Montana Viewpoint

December 11, 2006

One by one, symbols of small town Montana are disappearing; train stations, post offices, schools, and drug stores. Drug stores may seem an odd choice, but they belong with the others as hubs of social activity and information exchange (cynics might say gossip). Unlike the others, the loss of drug stores, and the concomitant loss of the unique medical information they offer, can be fatal.

Some of these institutions disappear because of dwindling populations and others disappear because of changing economic conditions. The rapidly approaching demise of the drug store has its basis in economics; an economics that is controlled by both market and government forces.

In a retail sector such as prescription drugs, where prices increase dramatically year after year, people look for cheaper places to buy them. Enter the giant drug discount wholesalers known as Pharmaceutical Benefit Managers, and the chain drug stores like Osco. They are the epitomes of market forces at work. These big guys can buy in volume, negotiate deep discounts with the drug manufacturer, and enjoy an economy of scale that small drug stores can’t even come close to. They can then pass most of that savings along to the consumer.

Part of their savings is due to not having to have a location in every Podunk town, but they can still capture business there by providing a mail order service. That convenience is attractive to the consumer, and so we now have the ability to phone in a prescription, or order it on line, get it in a matter of days, and not even get out of an easy chair to do it.

That’s the market part; the government part of the equation is twofold. First, because most people who need prescription drugs are the poor elderly—or just plain poor—their prescriptions are often paid for by governmental health programs such as Medicaid. It’s a benefit for the consumer, but because the government generally tries to pay the pharmacy as little as possible for the prescription, it narrows the pharmacy’s profit margin, such as it is.

Second, governments themselves have one heck of a lot of employees, and almost all of those employees have a health benefits package that covers prescription drugs, so governments are looking for the cheapest costs there, too.

Montana’s employee benefits program used to contract with the Buttrey’s grocery and drug chain, a Montana company long since bought by Albertson’s; but the state found a cheaper way by contracting with one of the few giant Pharmaceutical Benefit Managers. Now, not only do tens of thousands of Montana employees and retirees get their drugs by mail order, they get them from a mail order firm in Pennsylvania. This is not helpful to our local drug stores or our state and local economies.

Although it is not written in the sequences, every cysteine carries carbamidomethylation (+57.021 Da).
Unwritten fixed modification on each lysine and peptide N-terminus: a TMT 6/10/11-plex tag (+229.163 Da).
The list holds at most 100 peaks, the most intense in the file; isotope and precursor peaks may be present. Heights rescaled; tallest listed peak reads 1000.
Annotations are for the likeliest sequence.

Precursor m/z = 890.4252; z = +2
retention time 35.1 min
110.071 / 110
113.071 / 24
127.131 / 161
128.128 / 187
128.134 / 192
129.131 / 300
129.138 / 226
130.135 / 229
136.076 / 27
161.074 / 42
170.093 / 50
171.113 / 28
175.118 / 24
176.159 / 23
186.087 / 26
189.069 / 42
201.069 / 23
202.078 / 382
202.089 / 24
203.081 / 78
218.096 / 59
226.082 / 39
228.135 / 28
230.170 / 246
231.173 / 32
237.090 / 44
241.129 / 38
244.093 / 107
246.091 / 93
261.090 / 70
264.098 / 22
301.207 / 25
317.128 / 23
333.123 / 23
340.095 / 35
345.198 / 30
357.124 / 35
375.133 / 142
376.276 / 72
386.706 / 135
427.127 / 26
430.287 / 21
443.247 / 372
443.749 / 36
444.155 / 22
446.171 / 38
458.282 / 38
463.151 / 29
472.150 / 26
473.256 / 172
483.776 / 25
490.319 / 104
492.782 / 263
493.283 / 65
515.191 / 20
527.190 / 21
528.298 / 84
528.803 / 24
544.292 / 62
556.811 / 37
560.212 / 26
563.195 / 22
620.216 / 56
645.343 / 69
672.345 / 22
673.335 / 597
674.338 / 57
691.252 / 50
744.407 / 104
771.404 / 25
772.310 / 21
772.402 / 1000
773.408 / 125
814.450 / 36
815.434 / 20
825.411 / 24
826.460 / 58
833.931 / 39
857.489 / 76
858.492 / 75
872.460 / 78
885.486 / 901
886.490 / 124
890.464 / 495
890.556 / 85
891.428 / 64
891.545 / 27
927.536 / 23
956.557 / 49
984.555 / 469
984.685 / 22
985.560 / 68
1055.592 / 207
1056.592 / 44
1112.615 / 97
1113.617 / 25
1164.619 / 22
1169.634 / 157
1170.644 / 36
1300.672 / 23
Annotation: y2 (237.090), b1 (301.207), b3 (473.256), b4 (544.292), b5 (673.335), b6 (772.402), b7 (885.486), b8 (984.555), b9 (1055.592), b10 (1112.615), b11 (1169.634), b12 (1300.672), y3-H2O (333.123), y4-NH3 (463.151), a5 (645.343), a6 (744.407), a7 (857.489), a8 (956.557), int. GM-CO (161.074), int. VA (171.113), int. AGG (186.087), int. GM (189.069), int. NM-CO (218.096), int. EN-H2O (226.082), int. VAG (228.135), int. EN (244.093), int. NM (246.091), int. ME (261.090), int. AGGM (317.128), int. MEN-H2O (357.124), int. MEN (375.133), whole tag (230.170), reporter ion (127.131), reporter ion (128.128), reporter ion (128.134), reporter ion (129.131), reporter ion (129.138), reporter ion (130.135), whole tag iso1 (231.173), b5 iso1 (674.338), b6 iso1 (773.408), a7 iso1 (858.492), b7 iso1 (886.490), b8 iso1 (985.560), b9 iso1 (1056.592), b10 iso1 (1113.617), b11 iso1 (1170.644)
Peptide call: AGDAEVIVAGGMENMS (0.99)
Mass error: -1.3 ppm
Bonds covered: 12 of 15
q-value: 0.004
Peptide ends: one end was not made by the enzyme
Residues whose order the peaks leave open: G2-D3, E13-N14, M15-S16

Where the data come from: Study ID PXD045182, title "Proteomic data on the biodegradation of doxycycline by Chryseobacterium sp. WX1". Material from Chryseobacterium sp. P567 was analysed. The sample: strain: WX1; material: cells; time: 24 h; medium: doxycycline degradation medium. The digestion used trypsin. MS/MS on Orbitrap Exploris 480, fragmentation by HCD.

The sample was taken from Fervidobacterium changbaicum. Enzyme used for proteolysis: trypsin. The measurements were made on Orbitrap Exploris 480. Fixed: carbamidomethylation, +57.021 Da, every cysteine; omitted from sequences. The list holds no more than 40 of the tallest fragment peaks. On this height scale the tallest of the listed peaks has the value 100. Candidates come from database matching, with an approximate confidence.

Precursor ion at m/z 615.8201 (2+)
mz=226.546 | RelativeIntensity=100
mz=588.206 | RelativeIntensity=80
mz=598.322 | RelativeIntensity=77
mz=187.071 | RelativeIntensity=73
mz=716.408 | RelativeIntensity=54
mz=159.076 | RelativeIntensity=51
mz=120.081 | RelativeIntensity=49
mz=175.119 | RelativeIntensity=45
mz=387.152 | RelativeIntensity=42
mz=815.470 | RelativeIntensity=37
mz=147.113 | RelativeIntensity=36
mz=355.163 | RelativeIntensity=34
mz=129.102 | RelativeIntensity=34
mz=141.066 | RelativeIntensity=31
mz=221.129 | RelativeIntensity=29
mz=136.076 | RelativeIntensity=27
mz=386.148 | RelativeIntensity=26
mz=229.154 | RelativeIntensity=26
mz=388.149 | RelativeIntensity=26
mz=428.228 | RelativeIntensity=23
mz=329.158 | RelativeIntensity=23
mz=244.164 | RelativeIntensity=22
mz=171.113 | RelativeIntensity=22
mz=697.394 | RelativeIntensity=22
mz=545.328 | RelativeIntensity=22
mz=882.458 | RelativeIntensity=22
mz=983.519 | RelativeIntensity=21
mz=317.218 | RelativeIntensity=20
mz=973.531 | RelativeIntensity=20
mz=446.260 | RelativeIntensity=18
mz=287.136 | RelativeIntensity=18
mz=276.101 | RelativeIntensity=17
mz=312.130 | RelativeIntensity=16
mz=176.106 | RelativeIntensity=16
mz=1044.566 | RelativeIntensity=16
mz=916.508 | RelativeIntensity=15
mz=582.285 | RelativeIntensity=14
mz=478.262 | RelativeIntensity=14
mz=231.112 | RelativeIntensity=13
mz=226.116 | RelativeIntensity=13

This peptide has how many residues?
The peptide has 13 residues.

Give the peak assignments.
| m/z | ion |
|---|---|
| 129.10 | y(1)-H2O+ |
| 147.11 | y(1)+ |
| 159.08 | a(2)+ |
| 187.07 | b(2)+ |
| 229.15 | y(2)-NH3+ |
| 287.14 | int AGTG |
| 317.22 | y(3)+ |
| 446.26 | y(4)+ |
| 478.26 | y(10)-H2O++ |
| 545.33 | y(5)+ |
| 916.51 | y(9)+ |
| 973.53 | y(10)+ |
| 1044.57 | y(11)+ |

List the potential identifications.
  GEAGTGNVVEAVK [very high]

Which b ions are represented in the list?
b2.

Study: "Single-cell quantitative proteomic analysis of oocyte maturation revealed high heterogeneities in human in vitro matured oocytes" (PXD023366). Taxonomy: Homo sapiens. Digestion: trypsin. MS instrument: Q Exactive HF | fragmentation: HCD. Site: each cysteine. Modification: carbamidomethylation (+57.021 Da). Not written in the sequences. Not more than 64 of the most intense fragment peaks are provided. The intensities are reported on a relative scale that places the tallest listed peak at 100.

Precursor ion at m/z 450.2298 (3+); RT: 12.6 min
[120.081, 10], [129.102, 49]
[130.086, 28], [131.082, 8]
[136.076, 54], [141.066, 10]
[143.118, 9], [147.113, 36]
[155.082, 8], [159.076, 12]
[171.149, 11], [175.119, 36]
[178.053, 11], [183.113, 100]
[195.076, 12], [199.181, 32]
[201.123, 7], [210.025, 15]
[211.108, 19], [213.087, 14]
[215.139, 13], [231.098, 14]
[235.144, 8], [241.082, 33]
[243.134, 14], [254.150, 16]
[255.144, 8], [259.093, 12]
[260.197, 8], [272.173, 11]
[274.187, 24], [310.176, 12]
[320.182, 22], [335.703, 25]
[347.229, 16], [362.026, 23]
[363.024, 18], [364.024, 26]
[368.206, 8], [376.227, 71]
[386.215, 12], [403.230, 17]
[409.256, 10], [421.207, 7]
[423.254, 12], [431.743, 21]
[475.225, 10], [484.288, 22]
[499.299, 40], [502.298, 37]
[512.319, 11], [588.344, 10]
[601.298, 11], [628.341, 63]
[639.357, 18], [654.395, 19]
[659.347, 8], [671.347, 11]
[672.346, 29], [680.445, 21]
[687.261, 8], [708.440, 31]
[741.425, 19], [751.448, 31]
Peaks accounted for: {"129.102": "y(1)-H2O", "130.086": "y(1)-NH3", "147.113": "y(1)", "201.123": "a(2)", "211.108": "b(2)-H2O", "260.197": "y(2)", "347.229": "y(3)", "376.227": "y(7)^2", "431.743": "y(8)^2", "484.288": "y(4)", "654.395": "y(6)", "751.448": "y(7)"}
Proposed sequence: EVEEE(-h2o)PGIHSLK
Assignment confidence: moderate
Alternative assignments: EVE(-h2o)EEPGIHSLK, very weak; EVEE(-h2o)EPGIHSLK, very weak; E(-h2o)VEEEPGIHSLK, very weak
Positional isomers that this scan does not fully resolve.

Now, in its quest to pay even less for Medicaid drugs, the federal government is cutting what it pays to pharmacies for prescriptions. This isn’t going to help, either. I am here to tell you that small town pharmacies are on the verge of disappearing in America, and from the standpoint of what the social role they play in American small town life, that’s a pity.

It’s also dangerous. Because many people get prescriptions from more than one doctor sometimes a doctor will unknowingly prescribe a drug that shouldn’t be taken with a drug prescribed by another doctor. Occasionally, doctors will even prescribe a drug that shouldn’t be mixed with other drugs which they themselves have prescribed for a patient. Mostly it’s not a big deal, but sometimes it can be fatal to mix them.

There is only one person who is watching out for you here, and that is the person who fills the prescription. One of the major—and terribly overlooked—services that a small town pharmacist provides is advising a person about the incompatibility of their prescriptions, and they do it a lot more often than you would think.

That is a service that has now disappeared in Harlowton, Montana, where the drug store has been replaced with a “kiosk,” which is not much more than a glorified candy machine. It can get the drug for you alright, but it won’t give you any advic—or local news.

If you value your community, not to mention your health, you might want to let your elected officials know how you feel about the importance of having and keeping your local drug store. It will help protect your town’s culture, not to mention your life.


Jim Elliott
Phone: 406-444-1556
Mail: State Senate Helena, MT 59620